Business says Britain's place is at EU's heart
By Sudip Kar-Gupta and Fiona Shaikh
LONDON (Reuters) - Britain should stay at the heart of Europe, industry executives said on Monday, with some of them warning that Prime Minister David Cameron's decision to opt out of a common European Union fiscal policy may make life more difficult.
Martin Sorrell, chief executive of the world's largest advertising group WPP told Reuters that Cameron's decision to veto a 27-nation deal, potentially isolating it within the bloc, "doesn't seem to be the best way".
"Intuitively, it seems to me that it would be better to be on the inside of the tent than the outside," Sorrell said on the sidelines of a conference in London. "It seems to be more about politics than economics."
Critics of Cameron's stance say this will make it more difficult for Britain to influence policy making within the European Union and risks alienating those partners who have traditionally been sympathetic to Britain's pro-market, anti-federal stance.
"The immediate challenge for us will be exerting influence over EU regulations that will affect the UK financial services industry and its customers," the Association of British Insurers (ABI), which represents funds managing 1.7 trillion pounds ($2.7 trillion) of assets, said in a statement.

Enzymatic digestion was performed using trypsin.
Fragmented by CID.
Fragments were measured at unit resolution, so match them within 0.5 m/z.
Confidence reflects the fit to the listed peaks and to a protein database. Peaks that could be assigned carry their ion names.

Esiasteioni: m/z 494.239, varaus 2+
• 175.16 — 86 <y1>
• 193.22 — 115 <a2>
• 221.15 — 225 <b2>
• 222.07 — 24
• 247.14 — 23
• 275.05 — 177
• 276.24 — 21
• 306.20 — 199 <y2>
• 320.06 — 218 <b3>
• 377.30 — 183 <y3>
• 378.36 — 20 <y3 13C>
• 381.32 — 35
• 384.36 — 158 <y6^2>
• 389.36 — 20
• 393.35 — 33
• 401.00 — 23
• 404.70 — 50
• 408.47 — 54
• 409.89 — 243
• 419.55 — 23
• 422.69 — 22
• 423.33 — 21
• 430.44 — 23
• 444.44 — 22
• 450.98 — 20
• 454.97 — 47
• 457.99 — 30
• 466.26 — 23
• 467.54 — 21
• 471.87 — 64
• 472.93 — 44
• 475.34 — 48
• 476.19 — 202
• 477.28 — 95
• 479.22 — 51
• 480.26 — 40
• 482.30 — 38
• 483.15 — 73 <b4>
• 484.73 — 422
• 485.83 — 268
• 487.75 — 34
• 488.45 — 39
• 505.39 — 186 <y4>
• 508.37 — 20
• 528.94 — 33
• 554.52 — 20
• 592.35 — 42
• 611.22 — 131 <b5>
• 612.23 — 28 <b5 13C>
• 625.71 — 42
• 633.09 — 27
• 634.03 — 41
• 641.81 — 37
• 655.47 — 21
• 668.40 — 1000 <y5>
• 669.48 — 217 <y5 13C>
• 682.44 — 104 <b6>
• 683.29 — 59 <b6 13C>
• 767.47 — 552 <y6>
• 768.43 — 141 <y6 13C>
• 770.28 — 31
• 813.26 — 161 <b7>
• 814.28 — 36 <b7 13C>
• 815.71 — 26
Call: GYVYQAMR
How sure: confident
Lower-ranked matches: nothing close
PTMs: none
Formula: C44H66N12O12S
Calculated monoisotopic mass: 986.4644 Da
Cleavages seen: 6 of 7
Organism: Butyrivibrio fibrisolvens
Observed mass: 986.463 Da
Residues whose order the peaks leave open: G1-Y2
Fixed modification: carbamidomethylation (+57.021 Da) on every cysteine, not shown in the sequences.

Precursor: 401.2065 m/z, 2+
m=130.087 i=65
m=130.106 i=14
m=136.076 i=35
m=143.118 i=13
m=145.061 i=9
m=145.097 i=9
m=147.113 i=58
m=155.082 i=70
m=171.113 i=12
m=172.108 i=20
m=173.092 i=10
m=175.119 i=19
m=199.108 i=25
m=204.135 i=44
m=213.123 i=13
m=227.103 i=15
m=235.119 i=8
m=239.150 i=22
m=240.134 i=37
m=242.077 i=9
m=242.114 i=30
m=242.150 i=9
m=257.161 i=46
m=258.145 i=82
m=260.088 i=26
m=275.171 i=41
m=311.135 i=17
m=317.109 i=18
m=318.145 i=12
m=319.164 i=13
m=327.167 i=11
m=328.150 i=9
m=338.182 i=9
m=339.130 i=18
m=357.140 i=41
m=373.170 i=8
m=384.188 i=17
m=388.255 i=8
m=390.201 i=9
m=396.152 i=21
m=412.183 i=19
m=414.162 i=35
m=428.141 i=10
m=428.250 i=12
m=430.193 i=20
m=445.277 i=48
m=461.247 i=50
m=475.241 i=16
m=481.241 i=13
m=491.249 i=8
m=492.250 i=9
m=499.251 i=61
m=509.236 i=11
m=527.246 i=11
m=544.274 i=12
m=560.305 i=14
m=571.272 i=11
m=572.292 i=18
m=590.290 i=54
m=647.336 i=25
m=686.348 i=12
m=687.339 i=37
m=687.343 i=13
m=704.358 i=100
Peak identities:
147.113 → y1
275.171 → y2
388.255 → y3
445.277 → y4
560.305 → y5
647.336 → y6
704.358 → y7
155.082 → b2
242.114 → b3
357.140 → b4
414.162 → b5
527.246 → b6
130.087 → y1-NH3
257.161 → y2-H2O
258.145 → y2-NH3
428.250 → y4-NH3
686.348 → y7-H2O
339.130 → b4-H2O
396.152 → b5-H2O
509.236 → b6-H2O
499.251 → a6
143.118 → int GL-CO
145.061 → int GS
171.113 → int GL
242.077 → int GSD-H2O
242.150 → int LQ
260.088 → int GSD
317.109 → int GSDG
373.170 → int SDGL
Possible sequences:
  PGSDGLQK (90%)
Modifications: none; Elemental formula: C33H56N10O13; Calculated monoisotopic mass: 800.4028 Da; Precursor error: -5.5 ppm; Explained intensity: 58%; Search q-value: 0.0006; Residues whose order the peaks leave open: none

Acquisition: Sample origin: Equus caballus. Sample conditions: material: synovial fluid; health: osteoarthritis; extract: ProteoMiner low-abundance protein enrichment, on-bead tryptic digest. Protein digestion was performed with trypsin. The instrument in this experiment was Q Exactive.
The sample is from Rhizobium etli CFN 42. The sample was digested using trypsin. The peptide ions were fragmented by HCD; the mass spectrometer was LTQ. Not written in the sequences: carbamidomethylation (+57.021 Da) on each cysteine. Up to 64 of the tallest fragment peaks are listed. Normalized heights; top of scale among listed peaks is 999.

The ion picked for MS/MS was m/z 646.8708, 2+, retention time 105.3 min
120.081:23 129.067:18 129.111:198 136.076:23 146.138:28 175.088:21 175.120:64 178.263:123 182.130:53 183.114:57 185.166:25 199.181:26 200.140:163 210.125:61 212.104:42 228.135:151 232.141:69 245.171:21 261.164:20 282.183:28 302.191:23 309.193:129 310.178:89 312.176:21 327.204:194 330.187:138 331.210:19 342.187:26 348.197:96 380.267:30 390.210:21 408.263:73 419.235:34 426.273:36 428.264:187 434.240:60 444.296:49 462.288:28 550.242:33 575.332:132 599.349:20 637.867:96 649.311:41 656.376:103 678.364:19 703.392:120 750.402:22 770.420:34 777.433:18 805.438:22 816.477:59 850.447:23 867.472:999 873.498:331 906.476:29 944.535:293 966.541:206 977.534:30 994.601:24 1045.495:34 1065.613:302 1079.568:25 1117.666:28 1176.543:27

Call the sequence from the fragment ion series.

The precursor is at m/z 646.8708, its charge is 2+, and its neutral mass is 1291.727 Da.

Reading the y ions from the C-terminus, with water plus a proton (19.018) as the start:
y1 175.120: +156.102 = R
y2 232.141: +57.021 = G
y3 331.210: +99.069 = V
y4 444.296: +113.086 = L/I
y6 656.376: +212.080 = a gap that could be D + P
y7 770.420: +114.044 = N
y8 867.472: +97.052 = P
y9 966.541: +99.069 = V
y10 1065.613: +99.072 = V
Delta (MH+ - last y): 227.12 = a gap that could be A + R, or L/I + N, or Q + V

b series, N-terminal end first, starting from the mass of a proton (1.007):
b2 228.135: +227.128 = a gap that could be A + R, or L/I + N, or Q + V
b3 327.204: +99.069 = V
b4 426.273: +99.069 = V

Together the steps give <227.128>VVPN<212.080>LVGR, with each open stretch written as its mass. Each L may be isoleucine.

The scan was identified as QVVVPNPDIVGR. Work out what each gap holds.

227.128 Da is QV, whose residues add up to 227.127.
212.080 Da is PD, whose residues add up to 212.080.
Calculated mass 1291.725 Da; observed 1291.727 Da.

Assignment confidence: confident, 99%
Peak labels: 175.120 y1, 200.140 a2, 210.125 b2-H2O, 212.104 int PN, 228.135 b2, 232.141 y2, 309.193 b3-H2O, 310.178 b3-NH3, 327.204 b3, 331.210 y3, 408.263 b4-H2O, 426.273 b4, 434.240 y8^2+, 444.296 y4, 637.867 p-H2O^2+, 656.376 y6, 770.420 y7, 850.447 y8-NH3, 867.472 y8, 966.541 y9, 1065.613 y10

There are also implications for specific policies where Britain had worked hard to build a support base.
Germany, Poland, Austria, Hungary, Malta and Cyprus, for example, had voted with Britain to opt out of the Working Time Directive governing working hours within the EU.
"There are practical implications, like voting in the EU Parliament and EU Commission on blocking issues like the Working Time Directive, which would have serious implications for business here," a spokesman for the Engineering Employers' Federation (EEF) told Reuters. "But it's too early to tell what the impact on those blocking minorities will be, or whether we will be damaged by suggestions we will be isolated." Continued...